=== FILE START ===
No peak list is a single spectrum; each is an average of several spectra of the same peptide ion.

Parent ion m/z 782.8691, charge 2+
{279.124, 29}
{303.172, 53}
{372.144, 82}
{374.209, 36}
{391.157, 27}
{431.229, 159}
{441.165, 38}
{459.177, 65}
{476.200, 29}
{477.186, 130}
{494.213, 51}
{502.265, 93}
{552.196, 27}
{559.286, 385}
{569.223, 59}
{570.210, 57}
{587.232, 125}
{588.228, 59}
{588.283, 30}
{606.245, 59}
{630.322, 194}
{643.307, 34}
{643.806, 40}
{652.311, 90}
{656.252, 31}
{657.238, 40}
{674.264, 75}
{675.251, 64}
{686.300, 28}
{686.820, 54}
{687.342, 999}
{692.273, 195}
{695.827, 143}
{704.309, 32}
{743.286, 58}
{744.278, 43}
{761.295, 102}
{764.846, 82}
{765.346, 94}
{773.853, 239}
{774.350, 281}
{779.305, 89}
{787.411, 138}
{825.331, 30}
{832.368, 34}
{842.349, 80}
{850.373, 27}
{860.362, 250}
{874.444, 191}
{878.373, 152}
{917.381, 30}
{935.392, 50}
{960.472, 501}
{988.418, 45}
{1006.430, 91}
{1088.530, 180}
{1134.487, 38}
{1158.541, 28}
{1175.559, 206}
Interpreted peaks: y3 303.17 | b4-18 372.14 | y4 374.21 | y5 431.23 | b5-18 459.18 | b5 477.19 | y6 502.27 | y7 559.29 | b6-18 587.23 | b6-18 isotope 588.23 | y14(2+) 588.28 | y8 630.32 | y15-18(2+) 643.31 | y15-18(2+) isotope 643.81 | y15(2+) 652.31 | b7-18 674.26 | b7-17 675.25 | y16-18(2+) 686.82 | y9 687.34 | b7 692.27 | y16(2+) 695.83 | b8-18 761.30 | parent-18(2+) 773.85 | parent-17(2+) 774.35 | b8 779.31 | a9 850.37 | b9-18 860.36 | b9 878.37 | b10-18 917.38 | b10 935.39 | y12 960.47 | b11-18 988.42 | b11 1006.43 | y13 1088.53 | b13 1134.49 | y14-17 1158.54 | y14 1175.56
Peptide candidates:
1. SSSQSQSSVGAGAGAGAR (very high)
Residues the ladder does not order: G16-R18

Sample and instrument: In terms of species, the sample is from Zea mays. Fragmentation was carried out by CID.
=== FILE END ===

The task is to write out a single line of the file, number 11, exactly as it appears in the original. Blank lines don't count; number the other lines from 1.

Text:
{476.200, 29}